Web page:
For a few years, we have known the shape of a sunset observed from the red planet. And it wants to be different from the spectacle offered to Earthlings.
The planet Mars, like ultimately all those on which human beings have not (yet) set foot, crystallizes a number of questions. Not necessarily the most emitted, the question of sunsets on Mars has, however, given rise to an answer that it would be a shame to overlook. It was shared on the site of The NASA over seven years ago now.
Sunsets on Mars: not red, not orange
It was thanks to NASA’s Curiosity rover that on April 15, 2015, images of a Martian sunset were captured. And they didn’t paint a show that was mostly red or orange. These colors even seemed totally absent from the visual report thus made, and for precision, the rover recorded there its first sunset in color.
The bluish tint explained
The sunset, recorded in Gale Crater between two dust storms, was actually blue. In a other article of the site, Mark Lemmon, of the Curiosity team, explains the phenomenon: “The colors come from the fact that the very fine dust is the right size for blue light to penetrate the atmosphere slightly more efficiently”.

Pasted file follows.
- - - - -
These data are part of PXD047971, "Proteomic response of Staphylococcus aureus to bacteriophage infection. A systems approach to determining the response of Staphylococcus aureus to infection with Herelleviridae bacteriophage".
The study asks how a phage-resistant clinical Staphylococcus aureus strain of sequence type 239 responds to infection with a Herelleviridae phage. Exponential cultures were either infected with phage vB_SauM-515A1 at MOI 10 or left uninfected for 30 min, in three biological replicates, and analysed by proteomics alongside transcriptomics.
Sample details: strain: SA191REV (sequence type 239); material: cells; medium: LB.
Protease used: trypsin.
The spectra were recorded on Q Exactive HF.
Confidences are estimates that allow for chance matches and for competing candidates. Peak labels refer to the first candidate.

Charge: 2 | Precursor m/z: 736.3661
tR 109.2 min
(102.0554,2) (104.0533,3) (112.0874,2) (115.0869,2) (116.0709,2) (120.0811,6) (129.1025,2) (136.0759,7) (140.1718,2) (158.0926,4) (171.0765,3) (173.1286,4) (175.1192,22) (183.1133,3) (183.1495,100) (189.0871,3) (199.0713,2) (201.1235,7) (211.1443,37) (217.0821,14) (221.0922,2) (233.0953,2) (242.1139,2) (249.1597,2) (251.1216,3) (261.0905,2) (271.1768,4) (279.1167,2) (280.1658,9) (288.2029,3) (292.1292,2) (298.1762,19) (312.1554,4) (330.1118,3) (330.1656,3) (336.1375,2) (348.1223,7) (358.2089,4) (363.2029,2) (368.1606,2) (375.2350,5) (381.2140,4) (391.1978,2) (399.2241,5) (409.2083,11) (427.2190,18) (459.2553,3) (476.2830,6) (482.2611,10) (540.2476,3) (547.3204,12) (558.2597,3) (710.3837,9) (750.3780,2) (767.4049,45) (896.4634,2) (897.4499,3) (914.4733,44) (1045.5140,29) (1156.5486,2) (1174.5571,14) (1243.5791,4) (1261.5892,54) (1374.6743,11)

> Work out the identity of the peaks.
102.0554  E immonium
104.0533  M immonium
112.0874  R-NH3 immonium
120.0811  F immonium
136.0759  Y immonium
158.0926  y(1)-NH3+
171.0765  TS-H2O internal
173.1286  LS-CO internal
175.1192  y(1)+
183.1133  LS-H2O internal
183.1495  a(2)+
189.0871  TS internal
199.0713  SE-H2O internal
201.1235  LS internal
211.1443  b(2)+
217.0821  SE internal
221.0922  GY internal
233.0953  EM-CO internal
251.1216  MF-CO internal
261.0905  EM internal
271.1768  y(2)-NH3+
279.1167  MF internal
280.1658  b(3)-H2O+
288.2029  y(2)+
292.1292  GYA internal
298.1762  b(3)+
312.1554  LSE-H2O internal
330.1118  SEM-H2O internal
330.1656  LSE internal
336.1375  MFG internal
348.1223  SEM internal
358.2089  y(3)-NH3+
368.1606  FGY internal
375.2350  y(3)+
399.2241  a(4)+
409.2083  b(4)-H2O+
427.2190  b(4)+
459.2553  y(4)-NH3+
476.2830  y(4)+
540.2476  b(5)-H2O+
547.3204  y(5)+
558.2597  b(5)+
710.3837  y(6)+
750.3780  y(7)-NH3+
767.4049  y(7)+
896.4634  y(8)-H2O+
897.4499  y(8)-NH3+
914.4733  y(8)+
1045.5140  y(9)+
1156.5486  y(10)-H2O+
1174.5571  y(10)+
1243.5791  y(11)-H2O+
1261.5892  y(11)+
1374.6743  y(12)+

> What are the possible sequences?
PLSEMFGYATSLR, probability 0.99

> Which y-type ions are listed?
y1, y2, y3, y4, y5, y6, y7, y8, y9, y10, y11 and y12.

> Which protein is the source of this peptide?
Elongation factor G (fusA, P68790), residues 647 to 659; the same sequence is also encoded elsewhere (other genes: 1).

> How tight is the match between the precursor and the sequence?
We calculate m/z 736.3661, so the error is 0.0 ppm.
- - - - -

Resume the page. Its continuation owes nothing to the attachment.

Because closer to the direction of the sun
“When blue light scatters on dust”continues Mark Lemmon, “it stays closer to the direction of the sun than light of other colors. The rest of the sky is yellow to orange, as the yellow and red light scatters throughout the sky instead of being absorbed or staying close to the sun.”